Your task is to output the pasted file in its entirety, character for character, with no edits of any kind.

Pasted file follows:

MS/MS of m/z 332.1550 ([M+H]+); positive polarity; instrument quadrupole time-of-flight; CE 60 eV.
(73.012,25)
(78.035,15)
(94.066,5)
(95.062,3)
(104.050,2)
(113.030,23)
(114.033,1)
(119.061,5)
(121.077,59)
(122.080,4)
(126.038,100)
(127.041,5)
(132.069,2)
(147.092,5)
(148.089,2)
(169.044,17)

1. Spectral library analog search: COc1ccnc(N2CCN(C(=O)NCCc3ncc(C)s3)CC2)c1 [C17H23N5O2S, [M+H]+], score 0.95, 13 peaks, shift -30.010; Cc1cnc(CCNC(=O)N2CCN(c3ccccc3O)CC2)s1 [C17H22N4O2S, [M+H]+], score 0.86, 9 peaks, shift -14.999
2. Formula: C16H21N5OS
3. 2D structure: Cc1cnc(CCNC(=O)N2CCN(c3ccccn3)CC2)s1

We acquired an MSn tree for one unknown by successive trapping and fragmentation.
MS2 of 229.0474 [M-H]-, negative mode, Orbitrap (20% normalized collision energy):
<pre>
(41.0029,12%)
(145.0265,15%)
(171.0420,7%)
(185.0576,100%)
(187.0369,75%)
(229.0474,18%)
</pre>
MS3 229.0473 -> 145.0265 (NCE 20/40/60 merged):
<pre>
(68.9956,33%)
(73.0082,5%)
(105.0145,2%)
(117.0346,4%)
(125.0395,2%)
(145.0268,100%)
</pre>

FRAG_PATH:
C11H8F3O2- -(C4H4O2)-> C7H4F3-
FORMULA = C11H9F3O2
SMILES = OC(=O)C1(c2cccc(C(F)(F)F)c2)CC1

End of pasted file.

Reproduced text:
MS/MS of m/z 332.1550 ([M+H]+); positive polarity; instrument quadrupole time-of-flight; CE 60 eV.
(73.012,25)
(78.035,15)
(94.066,5)
(95.062,3)
(104.050,2)
(113.030,23)
(114.033,1)
(119.061,5)
(121.077,59)
(122.080,4)
(126.038,100)
(127.041,5)
(132.069,2)
(147.092,5)
(148.089,2)
(169.044,17)

1. Spectral library analog search: COc1ccnc(N2CCN(C(=O)NCCc3ncc(C)s3)CC2)c1 [C17H23N5O2S, [M+H]+], score 0.95, 13 peaks, shift -30.010; Cc1cnc(CCNC(=O)N2CCN(c3ccccc3O)CC2)s1 [C17H22N4O2S, [M+H]+], score 0.86, 9 peaks, shift -14.999
2. Formula: C16H21N5OS
3. 2D structure: Cc1cnc(CCNC(=O)N2CCN(c3ccccn3)CC2)s1

We acquired an MSn tree for one unknown by successive trapping and fragmentation.
MS2 of 229.0474 [M-H]-, negative mode, Orbitrap (20% normalized collision energy):
<pre>
(41.0029,12%)
(145.0265,15%)
(171.0420,7%)
(185.0576,100%)
(187.0369,75%)
(229.0474,18%)
</pre>
MS3 229.0473 -> 145.0265 (NCE 20/40/60 merged):
<pre>
(68.9956,33%)
(73.0082,5%)
(105.0145,2%)
(117.0346,4%)
(125.0395,2%)
(145.0268,100%)
</pre>

FRAG_PATH:
C11H8F3O2- -(C4H4O2)-> C7H4F3-
FORMULA = C11H9F3O2
SMILES = OC(=O)C1(c2cccc(C(F)(F)F)c2)CC1